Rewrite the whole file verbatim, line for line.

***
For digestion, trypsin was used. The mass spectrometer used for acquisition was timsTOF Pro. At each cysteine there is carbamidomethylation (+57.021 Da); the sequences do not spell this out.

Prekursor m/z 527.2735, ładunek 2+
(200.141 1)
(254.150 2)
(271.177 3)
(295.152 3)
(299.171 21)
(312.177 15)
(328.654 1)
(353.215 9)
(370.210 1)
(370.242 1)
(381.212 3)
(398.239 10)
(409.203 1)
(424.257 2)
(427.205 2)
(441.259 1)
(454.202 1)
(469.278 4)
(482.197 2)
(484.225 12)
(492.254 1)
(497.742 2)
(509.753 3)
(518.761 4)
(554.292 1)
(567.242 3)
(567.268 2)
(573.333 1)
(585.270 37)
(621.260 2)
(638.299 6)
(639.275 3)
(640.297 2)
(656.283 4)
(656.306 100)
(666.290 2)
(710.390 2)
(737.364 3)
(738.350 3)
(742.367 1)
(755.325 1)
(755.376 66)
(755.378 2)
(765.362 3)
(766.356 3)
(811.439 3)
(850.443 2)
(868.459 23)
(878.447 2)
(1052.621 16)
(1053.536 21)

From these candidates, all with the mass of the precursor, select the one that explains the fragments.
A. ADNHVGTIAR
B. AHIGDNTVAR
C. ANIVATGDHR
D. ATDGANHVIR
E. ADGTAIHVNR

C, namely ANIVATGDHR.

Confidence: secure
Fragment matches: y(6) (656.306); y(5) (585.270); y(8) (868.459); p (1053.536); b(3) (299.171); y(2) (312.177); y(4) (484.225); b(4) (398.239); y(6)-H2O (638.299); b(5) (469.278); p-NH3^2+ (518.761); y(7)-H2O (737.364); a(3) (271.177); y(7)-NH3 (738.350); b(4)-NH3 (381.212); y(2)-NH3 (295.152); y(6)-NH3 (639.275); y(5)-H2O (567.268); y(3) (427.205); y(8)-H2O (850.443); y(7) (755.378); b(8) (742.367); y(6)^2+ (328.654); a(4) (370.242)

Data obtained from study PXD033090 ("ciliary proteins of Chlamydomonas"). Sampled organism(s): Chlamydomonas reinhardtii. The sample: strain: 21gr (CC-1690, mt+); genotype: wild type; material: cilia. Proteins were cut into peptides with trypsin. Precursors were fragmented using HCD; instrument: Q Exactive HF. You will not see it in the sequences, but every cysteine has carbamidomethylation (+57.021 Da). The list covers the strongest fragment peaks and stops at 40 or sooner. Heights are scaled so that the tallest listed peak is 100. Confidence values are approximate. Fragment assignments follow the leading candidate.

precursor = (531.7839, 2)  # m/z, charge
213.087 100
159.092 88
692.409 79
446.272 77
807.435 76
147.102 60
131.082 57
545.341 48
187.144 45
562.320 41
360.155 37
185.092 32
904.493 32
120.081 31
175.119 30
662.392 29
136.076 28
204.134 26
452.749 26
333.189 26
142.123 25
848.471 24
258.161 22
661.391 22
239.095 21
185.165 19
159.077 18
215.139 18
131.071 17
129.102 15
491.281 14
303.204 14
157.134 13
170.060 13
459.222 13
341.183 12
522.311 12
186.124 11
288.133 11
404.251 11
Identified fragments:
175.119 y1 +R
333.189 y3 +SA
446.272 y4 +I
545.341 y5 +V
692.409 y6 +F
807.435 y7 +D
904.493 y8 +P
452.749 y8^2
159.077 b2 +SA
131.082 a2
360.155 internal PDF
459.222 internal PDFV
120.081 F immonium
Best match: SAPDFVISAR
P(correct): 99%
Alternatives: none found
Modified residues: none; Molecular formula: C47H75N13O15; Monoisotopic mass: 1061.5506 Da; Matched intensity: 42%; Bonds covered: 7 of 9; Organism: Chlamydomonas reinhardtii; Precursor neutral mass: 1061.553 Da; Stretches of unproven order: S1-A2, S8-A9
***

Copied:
For digestion, trypsin was used. The mass spectrometer used for acquisition was timsTOF Pro. At each cysteine there is carbamidomethylation (+57.021 Da); the sequences do not spell this out.

Prekursor m/z 527.2735, ładunek 2+
(200.141 1)
(254.150 2)
(271.177 3)
(295.152 3)
(299.171 21)
(312.177 15)
(328.654 1)
(353.215 9)
(370.210 1)
(370.242 1)
(381.212 3)
(398.239 10)
(409.203 1)
(424.257 2)
(427.205 2)
(441.259 1)
(454.202 1)
(469.278 4)
(482.197 2)
(484.225 12)
(492.254 1)
(497.742 2)
(509.753 3)
(518.761 4)
(554.292 1)
(567.242 3)
(567.268 2)
(573.333 1)
(585.270 37)
(621.260 2)
(638.299 6)
(639.275 3)
(640.297 2)
(656.283 4)
(656.306 100)
(666.290 2)
(710.390 2)
(737.364 3)
(738.350 3)
(742.367 1)
(755.325 1)
(755.376 66)
(755.378 2)
(765.362 3)
(766.356 3)
(811.439 3)
(850.443 2)
(868.459 23)
(878.447 2)
(1052.621 16)
(1053.536 21)

From these candidates, all with the mass of the precursor, select the one that explains the fragments.
A. ADNHVGTIAR
B. AHIGDNTVAR
C. ANIVATGDHR
D. ATDGANHVIR
E. ADGTAIHVNR

C, namely ANIVATGDHR.

Confidence: secure
Fragment matches: y(6) (656.306); y(5) (585.270); y(8) (868.459); p (1053.536); b(3) (299.171); y(2) (312.177); y(4) (484.225); b(4) (398.239); y(6)-H2O (638.299); b(5) (469.278); p-NH3^2+ (518.761); y(7)-H2O (737.364); a(3) (271.177); y(7)-NH3 (738.350); b(4)-NH3 (381.212); y(2)-NH3 (295.152); y(6)-NH3 (639.275); y(5)-H2O (567.268); y(3) (427.205); y(8)-H2O (850.443); y(7) (755.378); b(8) (742.367); y(6)^2+ (328.654); a(4) (370.242)

Data obtained from study PXD033090 ("ciliary proteins of Chlamydomonas"). Sampled organism(s): Chlamydomonas reinhardtii. The sample: strain: 21gr (CC-1690, mt+); genotype: wild type; material: cilia. Proteins were cut into peptides with trypsin. Precursors were fragmented using HCD; instrument: Q Exactive HF. You will not see it in the sequences, but every cysteine has carbamidomethylation (+57.021 Da). The list covers the strongest fragment peaks and stops at 40 or sooner. Heights are scaled so that the tallest listed peak is 100. Confidence values are approximate. Fragment assignments follow the leading candidate.

precursor = (531.7839, 2)  # m/z, charge
213.087 100
159.092 88
692.409 79
446.272 77
807.435 76
147.102 60
131.082 57
545.341 48
187.144 45
562.320 41
360.155 37
185.092 32
904.493 32
120.081 31
175.119 30
662.392 29
136.076 28
204.134 26
452.749 26
333.189 26
142.123 25
848.471 24
258.161 22
661.391 22
239.095 21
185.165 19
159.077 18
215.139 18
131.071 17
129.102 15
491.281 14
303.204 14
157.134 13
170.060 13
459.222 13
341.183 12
522.311 12
186.124 11
288.133 11
404.251 11
Identified fragments:
175.119 y1 +R
333.189 y3 +SA
446.272 y4 +I
545.341 y5 +V
692.409 y6 +F
807.435 y7 +D
904.493 y8 +P
452.749 y8^2
159.077 b2 +SA
131.082 a2
360.155 internal PDF
459.222 internal PDFV
120.081 F immonium
Best match: SAPDFVISAR
P(correct): 99%
Alternatives: none found
Modified residues: none; Molecular formula: C47H75N13O15; Monoisotopic mass: 1061.5506 Da; Matched intensity: 42%; Bonds covered: 7 of 9; Organism: Chlamydomonas reinhardtii; Precursor neutral mass: 1061.553 Da; Stretches of unproven order: S1-A2, S8-A9